Main definitions of angle in English

: angle1angle2

angle1

noun

  • 1The space (usually measured in degrees) between two intersecting lines or surfaces at or close to the point where they meet.

    • ‘Located where the bisectors of a triangle's three angles intersect, the incenter is the center of the largest circle that can be inscribed inside that triangle.’
    • ‘Some others may have been produced by sapping or sub-surface flows, giving shape to short stubby channels that join at 90 degree angles.’
    • ‘The curve value is the number of degrees formed by the angle of intersection of these perpendiculars.’
    • ‘Finally, objects subtending an angle less than 5 degrees cannot be detected irrespective of the L-receptor contrast value.’
    • ‘Extension involves the triceps muscle, and when fully extended the arm should be in a straight line - the elbow angle at 180 degrees.’
    • ‘For the three line locus we are given a point P and three directed lines a, b, and c drawn to meet at given angles, three fixed straight lines.’
    • ‘The better the defender's peripheral vision, the closer the angle between man and ball approaches 180 degrees.’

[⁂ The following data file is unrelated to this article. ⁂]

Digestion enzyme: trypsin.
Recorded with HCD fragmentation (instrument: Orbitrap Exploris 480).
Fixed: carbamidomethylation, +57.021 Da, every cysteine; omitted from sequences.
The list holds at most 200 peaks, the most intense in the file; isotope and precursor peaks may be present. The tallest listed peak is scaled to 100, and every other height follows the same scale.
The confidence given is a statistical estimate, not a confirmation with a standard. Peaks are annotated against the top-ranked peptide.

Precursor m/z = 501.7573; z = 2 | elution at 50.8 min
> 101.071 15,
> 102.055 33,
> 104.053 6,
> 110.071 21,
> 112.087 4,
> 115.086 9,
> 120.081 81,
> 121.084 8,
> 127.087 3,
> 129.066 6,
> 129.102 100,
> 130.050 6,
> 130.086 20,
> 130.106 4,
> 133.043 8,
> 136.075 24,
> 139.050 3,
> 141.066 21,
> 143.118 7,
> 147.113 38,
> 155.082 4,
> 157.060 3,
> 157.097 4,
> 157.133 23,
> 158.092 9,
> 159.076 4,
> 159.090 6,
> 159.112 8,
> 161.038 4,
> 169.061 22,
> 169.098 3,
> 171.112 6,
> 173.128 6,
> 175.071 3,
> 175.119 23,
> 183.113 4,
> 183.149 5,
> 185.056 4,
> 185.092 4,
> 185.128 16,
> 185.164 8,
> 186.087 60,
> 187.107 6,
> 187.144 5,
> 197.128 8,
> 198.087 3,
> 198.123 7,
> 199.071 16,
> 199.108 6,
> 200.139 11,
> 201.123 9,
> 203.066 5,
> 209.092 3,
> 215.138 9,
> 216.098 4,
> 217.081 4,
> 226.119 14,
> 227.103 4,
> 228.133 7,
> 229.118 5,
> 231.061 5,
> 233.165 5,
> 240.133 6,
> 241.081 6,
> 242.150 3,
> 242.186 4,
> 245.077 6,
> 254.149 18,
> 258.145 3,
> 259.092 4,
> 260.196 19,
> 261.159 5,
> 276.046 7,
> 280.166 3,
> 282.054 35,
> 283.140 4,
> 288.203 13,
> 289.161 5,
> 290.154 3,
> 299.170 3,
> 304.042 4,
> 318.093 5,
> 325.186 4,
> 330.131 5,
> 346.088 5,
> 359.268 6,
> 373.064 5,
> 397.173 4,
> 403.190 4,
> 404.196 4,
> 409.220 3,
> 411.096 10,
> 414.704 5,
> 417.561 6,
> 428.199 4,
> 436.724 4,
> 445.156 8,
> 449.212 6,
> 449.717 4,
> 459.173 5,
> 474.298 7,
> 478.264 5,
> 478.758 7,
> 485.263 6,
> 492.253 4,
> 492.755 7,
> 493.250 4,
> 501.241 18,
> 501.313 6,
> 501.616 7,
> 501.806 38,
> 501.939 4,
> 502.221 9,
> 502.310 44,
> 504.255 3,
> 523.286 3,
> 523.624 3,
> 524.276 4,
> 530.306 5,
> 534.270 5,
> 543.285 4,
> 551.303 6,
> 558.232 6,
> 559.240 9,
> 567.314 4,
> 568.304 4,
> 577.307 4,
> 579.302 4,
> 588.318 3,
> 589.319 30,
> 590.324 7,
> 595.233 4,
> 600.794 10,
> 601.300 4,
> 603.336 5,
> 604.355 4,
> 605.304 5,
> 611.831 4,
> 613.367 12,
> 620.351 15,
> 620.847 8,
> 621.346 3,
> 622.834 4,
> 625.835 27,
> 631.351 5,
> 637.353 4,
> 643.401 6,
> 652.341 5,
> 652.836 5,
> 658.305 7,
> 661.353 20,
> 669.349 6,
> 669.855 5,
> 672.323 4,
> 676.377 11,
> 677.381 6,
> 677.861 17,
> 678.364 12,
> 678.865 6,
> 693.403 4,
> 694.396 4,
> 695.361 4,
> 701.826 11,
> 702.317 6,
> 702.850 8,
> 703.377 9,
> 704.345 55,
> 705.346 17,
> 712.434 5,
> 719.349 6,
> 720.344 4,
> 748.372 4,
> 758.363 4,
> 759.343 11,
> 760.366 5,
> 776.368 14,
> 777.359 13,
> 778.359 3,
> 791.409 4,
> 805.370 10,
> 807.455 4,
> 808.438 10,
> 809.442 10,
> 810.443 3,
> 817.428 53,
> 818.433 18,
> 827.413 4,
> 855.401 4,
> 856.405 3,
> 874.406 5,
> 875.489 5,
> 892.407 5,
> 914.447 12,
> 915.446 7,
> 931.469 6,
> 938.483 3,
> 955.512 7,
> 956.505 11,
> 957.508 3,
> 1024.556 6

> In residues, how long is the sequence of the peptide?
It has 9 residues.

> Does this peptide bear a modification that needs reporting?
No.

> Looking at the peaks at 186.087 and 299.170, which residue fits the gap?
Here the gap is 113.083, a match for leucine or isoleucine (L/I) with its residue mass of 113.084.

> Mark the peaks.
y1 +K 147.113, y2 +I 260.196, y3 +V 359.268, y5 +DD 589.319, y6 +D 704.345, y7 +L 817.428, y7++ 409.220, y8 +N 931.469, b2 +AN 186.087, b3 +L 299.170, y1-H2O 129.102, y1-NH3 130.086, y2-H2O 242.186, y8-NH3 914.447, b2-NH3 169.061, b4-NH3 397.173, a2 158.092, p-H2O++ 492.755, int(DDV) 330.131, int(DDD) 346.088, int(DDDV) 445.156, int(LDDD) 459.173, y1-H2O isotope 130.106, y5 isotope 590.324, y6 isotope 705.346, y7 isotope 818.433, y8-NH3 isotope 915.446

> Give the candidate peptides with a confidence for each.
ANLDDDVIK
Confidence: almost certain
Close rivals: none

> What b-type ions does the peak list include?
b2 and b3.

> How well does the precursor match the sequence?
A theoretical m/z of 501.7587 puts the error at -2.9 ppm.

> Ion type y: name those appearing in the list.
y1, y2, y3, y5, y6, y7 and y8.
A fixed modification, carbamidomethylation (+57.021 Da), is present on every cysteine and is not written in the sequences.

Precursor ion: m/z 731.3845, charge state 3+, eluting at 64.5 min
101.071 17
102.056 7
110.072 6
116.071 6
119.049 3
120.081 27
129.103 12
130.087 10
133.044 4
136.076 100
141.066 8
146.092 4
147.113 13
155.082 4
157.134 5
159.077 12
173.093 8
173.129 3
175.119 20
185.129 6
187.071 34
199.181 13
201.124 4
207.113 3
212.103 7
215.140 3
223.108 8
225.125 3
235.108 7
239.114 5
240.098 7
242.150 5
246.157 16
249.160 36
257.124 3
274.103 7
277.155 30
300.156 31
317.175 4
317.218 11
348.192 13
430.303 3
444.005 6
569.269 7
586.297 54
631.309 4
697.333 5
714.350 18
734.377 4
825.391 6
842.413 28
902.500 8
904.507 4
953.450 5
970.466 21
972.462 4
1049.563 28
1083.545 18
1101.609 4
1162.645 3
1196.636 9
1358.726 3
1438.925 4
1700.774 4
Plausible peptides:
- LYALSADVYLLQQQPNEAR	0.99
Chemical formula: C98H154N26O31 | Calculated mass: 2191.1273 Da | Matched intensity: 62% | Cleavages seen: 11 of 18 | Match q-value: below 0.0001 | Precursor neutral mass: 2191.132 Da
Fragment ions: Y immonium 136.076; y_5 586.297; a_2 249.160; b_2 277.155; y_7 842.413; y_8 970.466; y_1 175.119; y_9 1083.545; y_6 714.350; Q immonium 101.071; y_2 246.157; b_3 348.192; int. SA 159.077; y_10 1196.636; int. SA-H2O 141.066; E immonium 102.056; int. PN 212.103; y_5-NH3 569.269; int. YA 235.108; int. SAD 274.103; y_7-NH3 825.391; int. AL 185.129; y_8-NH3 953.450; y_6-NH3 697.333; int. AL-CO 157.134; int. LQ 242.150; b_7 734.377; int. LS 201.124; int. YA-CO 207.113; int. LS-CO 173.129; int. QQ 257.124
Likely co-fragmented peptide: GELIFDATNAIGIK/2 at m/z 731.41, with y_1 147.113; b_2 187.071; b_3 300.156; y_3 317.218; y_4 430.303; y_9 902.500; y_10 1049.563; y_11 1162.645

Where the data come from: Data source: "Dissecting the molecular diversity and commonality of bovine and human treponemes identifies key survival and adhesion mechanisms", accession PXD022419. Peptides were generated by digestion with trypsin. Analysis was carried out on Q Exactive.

• ‘The lateral axes (first order shoots) diverge from the main trunk at angles of 80 degrees.’
    • ‘Figure 1 shows elevation angles for latitude 82 degrees north.’
    • ‘The shear angle is the angle of intersection between the tangent to the waveform at position s and the tangent to the waveform at the base of the flagellum.’
    • ‘Three hollow rays diverge at angles of 120 degrees from the central part.’
    • ‘Bring the weights back down until your elbows form 90-degree angles.’
    • ‘Reticles are in the second focal plane, so as power is changed the angle subtended by the space between lines varies.’
    • ‘I found it, I measured it, and, well, I'm sorry, people, but an obtuse angle of 134 degrees just ain't a corner.’
    • ‘The line must have clean-outs with tight fitting caps every 75 feet or less, or where the line has angles greater than 45 degrees.’
    • ‘The ICC experts say Muralitharan bends his arm to an angle of 14 degrees, and is proposing to allow a bend of up to 15 degrees.’
    • ‘The vertical time axis is the product of time and the speed of light so that world lines of light rays leaving the origin make a forty-five degree angle with each space axis.’
    • ‘Both slopes intersect resting plane at angles varying between 50 and 70 degrees.’
    • ‘The angles between two intersecting straight lines are equal.’
    • ‘Bend your elbows at 90-degree angles and keep them close to your body.’
    1. 1.1A corner, especially an external projection or an internal recess of a part of a building or other structure.
      ‘a skylight in the angle of the roof’